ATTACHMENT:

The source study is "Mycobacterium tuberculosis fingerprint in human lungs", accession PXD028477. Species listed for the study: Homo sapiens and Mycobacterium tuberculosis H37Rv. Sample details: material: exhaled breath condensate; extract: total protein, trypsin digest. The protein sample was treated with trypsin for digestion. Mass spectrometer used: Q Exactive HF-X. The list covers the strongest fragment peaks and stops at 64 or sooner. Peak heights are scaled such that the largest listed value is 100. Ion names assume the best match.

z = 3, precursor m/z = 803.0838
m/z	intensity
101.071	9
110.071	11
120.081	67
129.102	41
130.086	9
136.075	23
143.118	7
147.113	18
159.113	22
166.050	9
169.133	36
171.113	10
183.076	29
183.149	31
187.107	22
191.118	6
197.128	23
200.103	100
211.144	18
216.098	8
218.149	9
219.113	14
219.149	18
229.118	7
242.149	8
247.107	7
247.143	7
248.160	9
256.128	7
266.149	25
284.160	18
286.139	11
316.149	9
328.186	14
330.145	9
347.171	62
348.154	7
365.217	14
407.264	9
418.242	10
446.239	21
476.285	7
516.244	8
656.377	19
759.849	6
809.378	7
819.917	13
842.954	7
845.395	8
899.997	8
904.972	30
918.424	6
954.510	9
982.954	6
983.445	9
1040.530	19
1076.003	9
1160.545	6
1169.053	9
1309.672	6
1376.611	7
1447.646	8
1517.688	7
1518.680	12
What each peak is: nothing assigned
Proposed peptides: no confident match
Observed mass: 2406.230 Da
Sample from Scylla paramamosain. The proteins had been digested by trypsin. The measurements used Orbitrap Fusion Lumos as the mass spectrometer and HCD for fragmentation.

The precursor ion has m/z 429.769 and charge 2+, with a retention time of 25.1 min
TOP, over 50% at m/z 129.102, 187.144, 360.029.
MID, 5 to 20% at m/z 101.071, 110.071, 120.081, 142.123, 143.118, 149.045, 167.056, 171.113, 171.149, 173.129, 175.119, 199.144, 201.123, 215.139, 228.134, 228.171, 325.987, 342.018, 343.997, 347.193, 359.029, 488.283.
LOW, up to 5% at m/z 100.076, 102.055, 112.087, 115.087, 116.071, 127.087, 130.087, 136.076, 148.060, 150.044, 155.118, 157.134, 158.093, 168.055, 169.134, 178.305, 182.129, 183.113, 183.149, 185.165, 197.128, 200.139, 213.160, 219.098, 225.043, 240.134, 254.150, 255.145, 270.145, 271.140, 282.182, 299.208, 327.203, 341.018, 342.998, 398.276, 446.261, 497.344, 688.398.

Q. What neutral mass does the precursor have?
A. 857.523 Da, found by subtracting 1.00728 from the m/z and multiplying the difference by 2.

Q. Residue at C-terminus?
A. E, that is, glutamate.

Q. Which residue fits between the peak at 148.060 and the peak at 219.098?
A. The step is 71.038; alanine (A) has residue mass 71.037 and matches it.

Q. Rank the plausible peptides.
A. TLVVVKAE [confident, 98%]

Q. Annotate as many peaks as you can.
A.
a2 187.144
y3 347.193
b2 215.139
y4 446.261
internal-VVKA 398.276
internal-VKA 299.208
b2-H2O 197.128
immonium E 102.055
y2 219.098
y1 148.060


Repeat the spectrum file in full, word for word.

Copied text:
The source study is "Mycobacterium tuberculosis fingerprint in human lungs", accession PXD028477. Species listed for the study: Homo sapiens and Mycobacterium tuberculosis H37Rv. Sample details: material: exhaled breath condensate; extract: total protein, trypsin digest. The protein sample was treated with trypsin for digestion. Mass spectrometer used: Q Exactive HF-X. The list covers the strongest fragment peaks and stops at 64 or sooner. Peak heights are scaled such that the largest listed value is 100. Ion names assume the best match.

z = 3, precursor m/z = 803.0838
m/z	intensity
101.071	9
110.071	11
120.081	67
129.102	41
130.086	9
136.075	23
143.118	7
147.113	18
159.113	22
166.050	9
169.133	36
171.113	10
183.076	29
183.149	31
187.107	22
191.118	6
197.128	23
200.103	100
211.144	18
216.098	8
218.149	9
219.113	14
219.149	18
229.118	7
242.149	8
247.107	7
247.143	7
248.160	9
256.128	7
266.149	25
284.160	18
286.139	11
316.149	9
328.186	14
330.145	9
347.171	62
348.154	7
365.217	14
407.264	9
418.242	10
446.239	21
476.285	7
516.244	8
656.377	19
759.849	6
809.378	7
819.917	13
842.954	7
845.395	8
899.997	8
904.972	30
918.424	6
954.510	9
982.954	6
983.445	9
1040.530	19
1076.003	9
1160.545	6
1169.053	9
1309.672	6
1376.611	7
1447.646	8
1517.688	7
1518.680	12
What each peak is: nothing assigned
Proposed peptides: no confident match
Observed mass: 2406.230 Da
Sample from Scylla paramamosain. The proteins had been digested by trypsin. The measurements used Orbitrap Fusion Lumos as the mass spectrometer and HCD for fragmentation.

The precursor ion has m/z 429.769 and charge 2+, with a retention time of 25.1 min
TOP, over 50% at m/z 129.102, 187.144, 360.029.
MID, 5 to 20% at m/z 101.071, 110.071, 120.081, 142.123, 143.118, 149.045, 167.056, 171.113, 171.149, 173.129, 175.119, 199.144, 201.123, 215.139, 228.134, 228.171, 325.987, 342.018, 343.997, 347.193, 359.029, 488.283.
LOW, up to 5% at m/z 100.076, 102.055, 112.087, 115.087, 116.071, 127.087, 130.087, 136.076, 148.060, 150.044, 155.118, 157.134, 158.093, 168.055, 169.134, 178.305, 182.129, 183.113, 183.149, 185.165, 197.128, 200.139, 213.160, 219.098, 225.043, 240.134, 254.150, 255.145, 270.145, 271.140, 282.182, 299.208, 327.203, 341.018, 342.998, 398.276, 446.261, 497.344, 688.398.

Q. What neutral mass does the precursor have?
A. 857.523 Da, found by subtracting 1.00728 from the m/z and multiplying the difference by 2.

Q. Residue at C-terminus?
A. E, that is, glutamate.

Q. Which residue fits between the peak at 148.060 and the peak at 219.098?
A. The step is 71.038; alanine (A) has residue mass 71.037 and matches it.

Q. Rank the plausible peptides.
A. TLVVVKAE [confident, 98%]

Q. Annotate as many peaks as you can.
A.
a2 187.144
y3 347.193
b2 215.139
y4 446.261
internal-VVKA 398.276
internal-VKA 299.208
b2-H2O 197.128
immonium E 102.055
y2 219.098
y1 148.060